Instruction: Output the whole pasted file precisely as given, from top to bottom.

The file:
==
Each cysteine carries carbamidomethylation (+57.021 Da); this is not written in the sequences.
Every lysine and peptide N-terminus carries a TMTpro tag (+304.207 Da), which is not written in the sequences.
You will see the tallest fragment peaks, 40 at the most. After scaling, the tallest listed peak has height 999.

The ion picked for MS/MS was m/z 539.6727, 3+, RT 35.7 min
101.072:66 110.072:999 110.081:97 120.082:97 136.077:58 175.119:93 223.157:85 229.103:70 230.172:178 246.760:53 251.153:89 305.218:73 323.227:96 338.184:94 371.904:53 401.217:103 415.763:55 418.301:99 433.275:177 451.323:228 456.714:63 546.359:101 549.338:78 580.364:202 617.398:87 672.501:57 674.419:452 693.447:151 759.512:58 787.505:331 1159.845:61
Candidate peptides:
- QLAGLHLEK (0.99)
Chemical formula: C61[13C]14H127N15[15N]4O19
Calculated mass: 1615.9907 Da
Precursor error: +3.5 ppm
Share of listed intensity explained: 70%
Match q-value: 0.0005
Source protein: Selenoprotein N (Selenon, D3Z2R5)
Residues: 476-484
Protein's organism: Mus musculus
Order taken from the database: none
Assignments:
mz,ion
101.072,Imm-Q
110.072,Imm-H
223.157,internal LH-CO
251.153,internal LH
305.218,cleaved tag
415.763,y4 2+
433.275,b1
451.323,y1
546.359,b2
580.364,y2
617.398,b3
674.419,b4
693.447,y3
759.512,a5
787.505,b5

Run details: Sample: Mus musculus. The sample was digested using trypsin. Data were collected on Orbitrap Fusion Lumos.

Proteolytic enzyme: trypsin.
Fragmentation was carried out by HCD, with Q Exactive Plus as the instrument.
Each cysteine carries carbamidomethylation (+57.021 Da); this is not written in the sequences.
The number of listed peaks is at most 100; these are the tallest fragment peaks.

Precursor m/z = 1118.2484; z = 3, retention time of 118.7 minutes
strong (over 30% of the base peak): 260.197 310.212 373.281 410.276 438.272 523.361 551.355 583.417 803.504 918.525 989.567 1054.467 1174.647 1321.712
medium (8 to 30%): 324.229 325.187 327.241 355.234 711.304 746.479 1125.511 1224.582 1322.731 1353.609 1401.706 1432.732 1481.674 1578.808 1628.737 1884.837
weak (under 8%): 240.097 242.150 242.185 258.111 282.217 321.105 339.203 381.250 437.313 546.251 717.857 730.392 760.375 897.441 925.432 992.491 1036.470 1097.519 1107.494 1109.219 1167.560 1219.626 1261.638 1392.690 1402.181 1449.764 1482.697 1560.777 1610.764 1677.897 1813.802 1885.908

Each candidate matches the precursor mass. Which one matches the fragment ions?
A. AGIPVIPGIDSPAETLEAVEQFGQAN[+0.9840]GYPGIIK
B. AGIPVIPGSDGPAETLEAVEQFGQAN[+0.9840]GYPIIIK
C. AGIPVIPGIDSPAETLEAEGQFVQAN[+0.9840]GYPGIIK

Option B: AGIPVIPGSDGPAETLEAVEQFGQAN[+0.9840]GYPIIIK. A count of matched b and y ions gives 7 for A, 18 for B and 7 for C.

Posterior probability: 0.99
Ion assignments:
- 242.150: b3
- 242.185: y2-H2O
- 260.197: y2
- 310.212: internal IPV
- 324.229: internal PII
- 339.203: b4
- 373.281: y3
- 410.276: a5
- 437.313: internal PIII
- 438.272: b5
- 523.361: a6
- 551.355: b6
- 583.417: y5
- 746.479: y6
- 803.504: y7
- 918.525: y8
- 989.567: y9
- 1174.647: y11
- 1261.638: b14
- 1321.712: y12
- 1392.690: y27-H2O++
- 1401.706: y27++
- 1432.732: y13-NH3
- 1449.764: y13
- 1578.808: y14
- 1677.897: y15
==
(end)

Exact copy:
Each cysteine carries carbamidomethylation (+57.021 Da); this is not written in the sequences.
Every lysine and peptide N-terminus carries a TMTpro tag (+304.207 Da), which is not written in the sequences.
You will see the tallest fragment peaks, 40 at the most. After scaling, the tallest listed peak has height 999.

The ion picked for MS/MS was m/z 539.6727, 3+, RT 35.7 min
101.072:66 110.072:999 110.081:97 120.082:97 136.077:58 175.119:93 223.157:85 229.103:70 230.172:178 246.760:53 251.153:89 305.218:73 323.227:96 338.184:94 371.904:53 401.217:103 415.763:55 418.301:99 433.275:177 451.323:228 456.714:63 546.359:101 549.338:78 580.364:202 617.398:87 672.501:57 674.419:452 693.447:151 759.512:58 787.505:331 1159.845:61
Candidate peptides:
- QLAGLHLEK (0.99)
Chemical formula: C61[13C]14H127N15[15N]4O19
Calculated mass: 1615.9907 Da
Precursor error: +3.5 ppm
Share of listed intensity explained: 70%
Match q-value: 0.0005
Source protein: Selenoprotein N (Selenon, D3Z2R5)
Residues: 476-484
Protein's organism: Mus musculus
Order taken from the database: none
Assignments:
mz,ion
101.072,Imm-Q
110.072,Imm-H
223.157,internal LH-CO
251.153,internal LH
305.218,cleaved tag
415.763,y4 2+
433.275,b1
451.323,y1
546.359,b2
580.364,y2
617.398,b3
674.419,b4
693.447,y3
759.512,a5
787.505,b5

Run details: Sample: Mus musculus. The sample was digested using trypsin. Data were collected on Orbitrap Fusion Lumos.

Proteolytic enzyme: trypsin.
Fragmentation was carried out by HCD, with Q Exactive Plus as the instrument.
Each cysteine carries carbamidomethylation (+57.021 Da); this is not written in the sequences.
The number of listed peaks is at most 100; these are the tallest fragment peaks.

Precursor m/z = 1118.2484; z = 3, retention time of 118.7 minutes
strong (over 30% of the base peak): 260.197 310.212 373.281 410.276 438.272 523.361 551.355 583.417 803.504 918.525 989.567 1054.467 1174.647 1321.712
medium (8 to 30%): 324.229 325.187 327.241 355.234 711.304 746.479 1125.511 1224.582 1322.731 1353.609 1401.706 1432.732 1481.674 1578.808 1628.737 1884.837
weak (under 8%): 240.097 242.150 242.185 258.111 282.217 321.105 339.203 381.250 437.313 546.251 717.857 730.392 760.375 897.441 925.432 992.491 1036.470 1097.519 1107.494 1109.219 1167.560 1219.626 1261.638 1392.690 1402.181 1449.764 1482.697 1560.777 1610.764 1677.897 1813.802 1885.908

Each candidate matches the precursor mass. Which one matches the fragment ions?
A. AGIPVIPGIDSPAETLEAVEQFGQAN[+0.9840]GYPGIIK
B. AGIPVIPGSDGPAETLEAVEQFGQAN[+0.9840]GYPIIIK
C. AGIPVIPGIDSPAETLEAEGQFVQAN[+0.9840]GYPGIIK

Option B: AGIPVIPGSDGPAETLEAVEQFGQAN[+0.9840]GYPIIIK. A count of matched b and y ions gives 7 for A, 18 for B and 7 for C.

Posterior probability: 0.99
Ion assignments:
- 242.150: b3
- 242.185: y2-H2O
- 260.197: y2
- 310.212: internal IPV
- 324.229: internal PII
- 339.203: b4
- 373.281: y3
- 410.276: a5
- 437.313: internal PIII
- 438.272: b5
- 523.361: a6
- 551.355: b6
- 583.417: y5
- 746.479: y6
- 803.504: y7
- 918.525: y8
- 989.567: y9
- 1174.647: y11
- 1261.638: b14
- 1321.712: y12
- 1392.690: y27-H2O++
- 1401.706: y27++
- 1432.732: y13-NH3
- 1449.764: y13
- 1578.808: y14
- 1677.897: y15